We just finished watching a YouTube tutorial on Dirichlet distributions given by Foursquare data scientist Max Sklar. According to Wikipedia, the Dirichlet distribution is the “multivariate generalization of the beta distribution.” Yikes! We confess that the last time we saw a beta distribution was around the time Bill Clinton was being impeached. In this post we brush the cobwebs from our minds and derive a basic identity between beta and gamma functions and illustrate our calculations with R.

Beta distributions are defined by density functions

where and are shape parameters and is the beta function defined as:

The definition of above reflects the fact that is a probability density function and must integrate to 1. Rather infuriatingly, Wikipedia states that the second line simply “follows from the definition of the gamma function” without any further explanation. We derive this identity below.

Let and be independent random variables with gamma distributions

We transform and to random variables and using the equations

Here comes a wonderful fact: the pdf of is a beta distribution. Before we prove this, we visualize it with some R code:

# change these parameters if you want
alpha <- 5
beta <- 15
nSamples <- 1000
# generate samples for U and V according to gamma distributions with shape alpha and beta
u <- rgamma(1000, shape = alpha)
v <- rgamma(1000, shape = beta)
# transform the variables to x and y
x <- u / (u + v)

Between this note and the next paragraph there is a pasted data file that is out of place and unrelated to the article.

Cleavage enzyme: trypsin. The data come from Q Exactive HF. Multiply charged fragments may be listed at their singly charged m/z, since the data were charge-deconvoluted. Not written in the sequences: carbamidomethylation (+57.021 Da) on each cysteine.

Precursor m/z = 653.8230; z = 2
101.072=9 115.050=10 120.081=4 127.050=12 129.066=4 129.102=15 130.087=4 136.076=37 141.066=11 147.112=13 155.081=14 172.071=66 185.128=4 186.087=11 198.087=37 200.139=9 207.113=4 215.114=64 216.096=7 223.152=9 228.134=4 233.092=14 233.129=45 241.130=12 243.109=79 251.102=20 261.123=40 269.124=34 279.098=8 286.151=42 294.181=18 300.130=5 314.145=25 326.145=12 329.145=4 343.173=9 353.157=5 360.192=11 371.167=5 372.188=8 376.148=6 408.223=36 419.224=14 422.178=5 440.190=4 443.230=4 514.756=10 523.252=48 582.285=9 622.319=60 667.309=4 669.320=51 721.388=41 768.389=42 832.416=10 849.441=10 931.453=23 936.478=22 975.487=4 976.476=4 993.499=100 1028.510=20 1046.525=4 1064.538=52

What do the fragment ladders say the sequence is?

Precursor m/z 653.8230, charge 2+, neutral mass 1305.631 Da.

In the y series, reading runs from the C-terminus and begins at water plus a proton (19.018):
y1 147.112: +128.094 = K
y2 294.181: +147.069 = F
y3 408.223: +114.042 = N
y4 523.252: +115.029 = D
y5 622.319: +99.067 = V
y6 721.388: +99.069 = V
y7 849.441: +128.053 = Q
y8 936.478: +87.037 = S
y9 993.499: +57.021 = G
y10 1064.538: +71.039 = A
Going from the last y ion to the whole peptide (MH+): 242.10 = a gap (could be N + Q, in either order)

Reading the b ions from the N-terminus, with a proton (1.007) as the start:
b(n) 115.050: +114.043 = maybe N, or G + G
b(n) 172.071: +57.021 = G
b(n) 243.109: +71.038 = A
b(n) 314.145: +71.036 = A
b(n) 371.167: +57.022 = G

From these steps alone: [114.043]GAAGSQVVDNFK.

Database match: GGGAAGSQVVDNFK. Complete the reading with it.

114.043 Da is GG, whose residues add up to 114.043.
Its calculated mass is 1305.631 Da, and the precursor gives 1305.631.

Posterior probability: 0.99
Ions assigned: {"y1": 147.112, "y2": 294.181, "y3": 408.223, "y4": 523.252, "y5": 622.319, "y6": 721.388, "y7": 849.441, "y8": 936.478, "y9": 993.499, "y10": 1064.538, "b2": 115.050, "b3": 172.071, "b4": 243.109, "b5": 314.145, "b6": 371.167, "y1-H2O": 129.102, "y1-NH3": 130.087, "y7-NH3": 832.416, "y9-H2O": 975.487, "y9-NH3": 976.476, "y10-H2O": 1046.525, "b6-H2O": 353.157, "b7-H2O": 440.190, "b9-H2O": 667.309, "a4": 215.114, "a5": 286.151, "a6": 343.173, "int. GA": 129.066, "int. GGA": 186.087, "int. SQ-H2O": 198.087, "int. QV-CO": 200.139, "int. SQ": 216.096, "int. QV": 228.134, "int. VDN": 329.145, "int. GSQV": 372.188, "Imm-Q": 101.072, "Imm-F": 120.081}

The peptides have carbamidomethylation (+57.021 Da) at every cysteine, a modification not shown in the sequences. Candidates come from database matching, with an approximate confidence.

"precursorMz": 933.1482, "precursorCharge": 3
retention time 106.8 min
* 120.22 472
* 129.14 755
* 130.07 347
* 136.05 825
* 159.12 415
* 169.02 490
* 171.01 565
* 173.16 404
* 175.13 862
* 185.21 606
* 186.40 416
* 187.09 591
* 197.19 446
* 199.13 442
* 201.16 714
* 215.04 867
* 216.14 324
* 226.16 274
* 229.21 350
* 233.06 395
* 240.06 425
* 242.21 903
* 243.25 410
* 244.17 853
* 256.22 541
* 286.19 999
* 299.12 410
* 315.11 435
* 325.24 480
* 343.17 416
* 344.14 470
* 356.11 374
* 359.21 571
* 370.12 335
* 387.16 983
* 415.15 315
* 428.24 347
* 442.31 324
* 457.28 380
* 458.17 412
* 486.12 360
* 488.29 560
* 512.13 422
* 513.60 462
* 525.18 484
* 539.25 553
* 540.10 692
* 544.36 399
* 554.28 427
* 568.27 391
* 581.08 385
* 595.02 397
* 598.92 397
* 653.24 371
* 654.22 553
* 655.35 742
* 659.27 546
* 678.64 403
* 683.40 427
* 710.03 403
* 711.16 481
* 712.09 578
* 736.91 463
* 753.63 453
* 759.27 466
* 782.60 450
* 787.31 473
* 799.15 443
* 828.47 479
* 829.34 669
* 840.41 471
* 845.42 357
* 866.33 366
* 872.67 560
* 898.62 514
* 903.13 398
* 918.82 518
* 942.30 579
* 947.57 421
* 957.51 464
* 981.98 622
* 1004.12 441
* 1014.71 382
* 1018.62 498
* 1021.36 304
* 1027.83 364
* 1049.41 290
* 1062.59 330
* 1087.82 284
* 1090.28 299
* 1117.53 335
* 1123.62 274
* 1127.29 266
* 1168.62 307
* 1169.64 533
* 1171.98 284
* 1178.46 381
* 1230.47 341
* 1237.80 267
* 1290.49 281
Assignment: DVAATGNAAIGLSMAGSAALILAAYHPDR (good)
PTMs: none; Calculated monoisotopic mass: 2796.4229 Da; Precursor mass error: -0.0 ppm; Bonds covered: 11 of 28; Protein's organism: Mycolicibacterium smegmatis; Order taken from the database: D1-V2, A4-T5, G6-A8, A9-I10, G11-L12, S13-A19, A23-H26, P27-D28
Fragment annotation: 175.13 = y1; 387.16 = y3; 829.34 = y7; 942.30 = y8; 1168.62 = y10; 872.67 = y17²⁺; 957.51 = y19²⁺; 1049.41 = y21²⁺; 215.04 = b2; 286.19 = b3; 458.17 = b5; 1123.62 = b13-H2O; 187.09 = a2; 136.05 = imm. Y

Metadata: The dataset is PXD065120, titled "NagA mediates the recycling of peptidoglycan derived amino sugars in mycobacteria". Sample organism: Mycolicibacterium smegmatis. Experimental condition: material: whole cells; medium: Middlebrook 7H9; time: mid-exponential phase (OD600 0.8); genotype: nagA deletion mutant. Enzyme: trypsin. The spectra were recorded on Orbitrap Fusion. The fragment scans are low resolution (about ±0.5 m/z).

y <- u + v
# data for pdf of the beta function with shapes alpha and beta
xBeta <- seq(min(x), max(x), length = 100)
yBeta <- dbeta(xBeta, shape1 = alpha, shape2 = beta)
# plot the density of x versus the pdf of the beta distribution
myPlot <- ggplot() +
    geom_histogram(aes(x, y = ..density..),
                   binwidth = 0.05,
                   color = "white",
                   fill = "#E69F00") +
    geom_line(aes(x = xBeta, y = yBeta), color = "#56B4E9") +
    theme(axis.title.x = element_blank()) +
    theme(axis.title.y = element_blank())
# ...profit!

This code generates the pretty picture at the top of this article. The orange bars are a histogram for 1000 random samples of , and the blue line represents the graph of beta distribution . You can see that the blue line matches up nicely with the orange bars.

On to the business of showing our identity. Since and are independent, the joint distribution of is

The Jacobian of the transformation is

The joint distribution of is thus

and the pdf of is found by integrating along the values of this equation.

Our identity follows from the fact that is a pdf and must integrate to 1.


This was a nice little exercise to help us remember some statistics.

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Written by

Stephanie Yang


28 March 2014